Due to the alignment of the roads, Bob actually saw the white van and his Buick pass by three minutes later on the adjacent highway on the left (VA 94), which briefly ran parallel with the trail as he crossed the short trestle over VA 764. He thought that he saw a thumbs-up gesture from Richard in the back seat, but wasn’t sure. Maybe I just imagined that. Don’t think they even saw me.

After rounding a sweeping left bend, John, now riding at a less manic pace of 16 MPH (25.75 km/h), spotted Bob’s rear light far ahead on a long straightaway section: the planked-over Ivanhoe River Bridge. Bob was almost at the end of the trestle, proceeding at a modest pace. I bet that Bob is only going 14 MPH. [22.53 km/h] I feel like going on a burst.

Bob continued pedaling through the dark forest. His mind was in a trance. Such a crazy thing this is. Bicycling on an old Appalachian railbed at night. So many bad things could happen. John’s really taking a big chance. If someone gets hurt – or worse – his job is toast. Smoldering burnt toast.

Suddenly, while in a curve, Bob heard the sound of another bicycle’s tires on the crushed stone. It was John. He gave a brusque, wrist-flick wave as he zipped past on the left. Crap! The boss caught me. I’ll be the one who lost the race.

John continued his torrid pace of 20 MPH (32.19 km/h). He soon opened up a sizeable gap. In 84 seconds he was out of Bob’s sight. I bet that Bob never saw that coming; he never saw me gaining on him. Wonder if he’ll try to give chase. I’ll ease up. Let’s see if he has anything in the tank. Jay’s pills are like an additional 100 watts of power in each leg. I bet that it’s banned in USA Cycling-sanctioned races.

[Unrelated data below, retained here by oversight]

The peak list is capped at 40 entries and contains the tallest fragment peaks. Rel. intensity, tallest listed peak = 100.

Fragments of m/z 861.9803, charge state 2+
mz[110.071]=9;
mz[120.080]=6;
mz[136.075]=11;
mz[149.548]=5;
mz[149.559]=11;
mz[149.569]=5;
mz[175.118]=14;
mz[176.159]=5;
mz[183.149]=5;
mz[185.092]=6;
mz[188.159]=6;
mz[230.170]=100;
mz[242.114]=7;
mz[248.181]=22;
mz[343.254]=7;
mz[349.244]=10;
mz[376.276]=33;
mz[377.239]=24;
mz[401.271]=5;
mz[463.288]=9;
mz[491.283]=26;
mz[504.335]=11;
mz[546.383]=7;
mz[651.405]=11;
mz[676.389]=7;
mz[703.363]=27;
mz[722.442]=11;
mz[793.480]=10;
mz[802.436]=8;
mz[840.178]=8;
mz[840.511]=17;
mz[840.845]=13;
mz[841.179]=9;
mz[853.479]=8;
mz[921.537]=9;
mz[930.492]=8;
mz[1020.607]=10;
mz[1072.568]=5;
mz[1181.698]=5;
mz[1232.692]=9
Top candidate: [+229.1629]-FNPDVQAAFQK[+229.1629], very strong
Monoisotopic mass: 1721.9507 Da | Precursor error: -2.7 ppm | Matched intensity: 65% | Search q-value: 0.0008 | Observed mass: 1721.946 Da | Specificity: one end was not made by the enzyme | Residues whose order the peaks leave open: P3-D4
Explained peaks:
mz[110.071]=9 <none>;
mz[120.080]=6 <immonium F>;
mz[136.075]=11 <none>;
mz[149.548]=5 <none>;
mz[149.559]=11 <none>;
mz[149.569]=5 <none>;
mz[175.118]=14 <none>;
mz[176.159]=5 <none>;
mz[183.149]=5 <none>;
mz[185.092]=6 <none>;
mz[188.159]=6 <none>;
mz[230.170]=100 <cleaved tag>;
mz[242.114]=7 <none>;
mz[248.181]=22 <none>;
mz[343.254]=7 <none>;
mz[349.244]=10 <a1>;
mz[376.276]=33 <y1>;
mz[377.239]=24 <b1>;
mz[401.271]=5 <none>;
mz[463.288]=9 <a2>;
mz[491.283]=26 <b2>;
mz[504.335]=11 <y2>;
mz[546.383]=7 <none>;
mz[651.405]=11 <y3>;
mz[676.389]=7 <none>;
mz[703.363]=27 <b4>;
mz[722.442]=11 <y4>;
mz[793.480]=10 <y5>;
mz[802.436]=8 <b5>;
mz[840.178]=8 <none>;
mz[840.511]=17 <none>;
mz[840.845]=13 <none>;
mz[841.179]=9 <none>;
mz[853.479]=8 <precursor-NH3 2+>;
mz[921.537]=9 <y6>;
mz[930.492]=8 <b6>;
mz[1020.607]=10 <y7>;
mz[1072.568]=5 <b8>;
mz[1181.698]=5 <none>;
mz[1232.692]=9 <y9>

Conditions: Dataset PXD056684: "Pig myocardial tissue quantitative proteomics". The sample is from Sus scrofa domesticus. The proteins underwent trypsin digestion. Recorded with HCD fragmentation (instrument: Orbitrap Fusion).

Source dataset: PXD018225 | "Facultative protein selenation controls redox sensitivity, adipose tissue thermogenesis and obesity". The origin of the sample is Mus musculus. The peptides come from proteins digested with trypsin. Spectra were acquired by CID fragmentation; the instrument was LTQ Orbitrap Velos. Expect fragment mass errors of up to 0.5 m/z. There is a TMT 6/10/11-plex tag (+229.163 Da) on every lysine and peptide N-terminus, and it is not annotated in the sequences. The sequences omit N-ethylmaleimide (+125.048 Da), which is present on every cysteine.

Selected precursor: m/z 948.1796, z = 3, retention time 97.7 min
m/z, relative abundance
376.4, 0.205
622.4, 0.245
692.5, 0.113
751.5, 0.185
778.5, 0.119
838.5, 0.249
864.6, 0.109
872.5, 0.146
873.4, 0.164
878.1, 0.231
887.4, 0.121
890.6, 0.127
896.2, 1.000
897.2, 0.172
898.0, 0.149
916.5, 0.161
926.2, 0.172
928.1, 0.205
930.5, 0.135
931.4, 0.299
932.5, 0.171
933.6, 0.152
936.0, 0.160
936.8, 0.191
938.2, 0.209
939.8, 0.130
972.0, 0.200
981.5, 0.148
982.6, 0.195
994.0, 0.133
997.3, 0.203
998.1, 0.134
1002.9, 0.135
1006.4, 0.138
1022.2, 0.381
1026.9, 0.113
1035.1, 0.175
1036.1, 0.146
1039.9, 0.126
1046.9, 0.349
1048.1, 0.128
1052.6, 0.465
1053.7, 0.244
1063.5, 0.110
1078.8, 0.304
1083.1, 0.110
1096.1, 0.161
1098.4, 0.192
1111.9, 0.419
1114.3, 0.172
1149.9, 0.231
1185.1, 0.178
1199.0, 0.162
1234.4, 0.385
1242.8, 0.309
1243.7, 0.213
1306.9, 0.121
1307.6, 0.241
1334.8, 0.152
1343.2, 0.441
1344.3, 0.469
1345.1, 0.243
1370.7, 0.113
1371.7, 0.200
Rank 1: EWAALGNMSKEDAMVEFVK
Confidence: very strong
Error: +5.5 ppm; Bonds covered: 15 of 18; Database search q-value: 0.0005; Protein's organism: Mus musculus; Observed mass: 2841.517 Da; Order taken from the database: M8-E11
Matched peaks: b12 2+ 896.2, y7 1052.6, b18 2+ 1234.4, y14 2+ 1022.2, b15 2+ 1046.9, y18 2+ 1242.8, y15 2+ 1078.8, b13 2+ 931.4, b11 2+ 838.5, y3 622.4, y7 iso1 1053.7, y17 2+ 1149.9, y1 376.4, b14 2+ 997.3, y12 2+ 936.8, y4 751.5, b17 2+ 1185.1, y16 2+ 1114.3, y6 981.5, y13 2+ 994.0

Bob did indeed pick up his pace. He was soon within 60 feet (18.29 meters) of John, who noticed the additional light. Maybe John’s spent – shot his wad. He’s considerably slower now. Maybe he overexerted his 40-something body. I can take him now. I’ll get the lead back for us. ‘Sorry, boss, but it looks like your batteries are dying. Please move aside. Bob is coming through.’ / Mr. California is in for a stunning surprise. ‘Get your Kleenex® ready, Bob; crying time is nigh.’

John could hear Bob closing in. He let him pass unchallenged, feigning exhaustion. After Bob was 220 feet (67 meters) ahead, John turned on the stimulant-fueled jets. Mouse free. Mouse caught. Mouse wriggles away. And now, cat finishes off mouse.

Bob heard John charging back as he neared the at-grade crossing of highway VA 636. Bob slowed to check for traffic; however, his boss didn’t.

John would be struck and killed instantly by a northbound, slingshotting-out-of-a-descending-right-curve, overspeeding, left-headlight-out, drunk-driven, flat-black Ford F-150 pickup.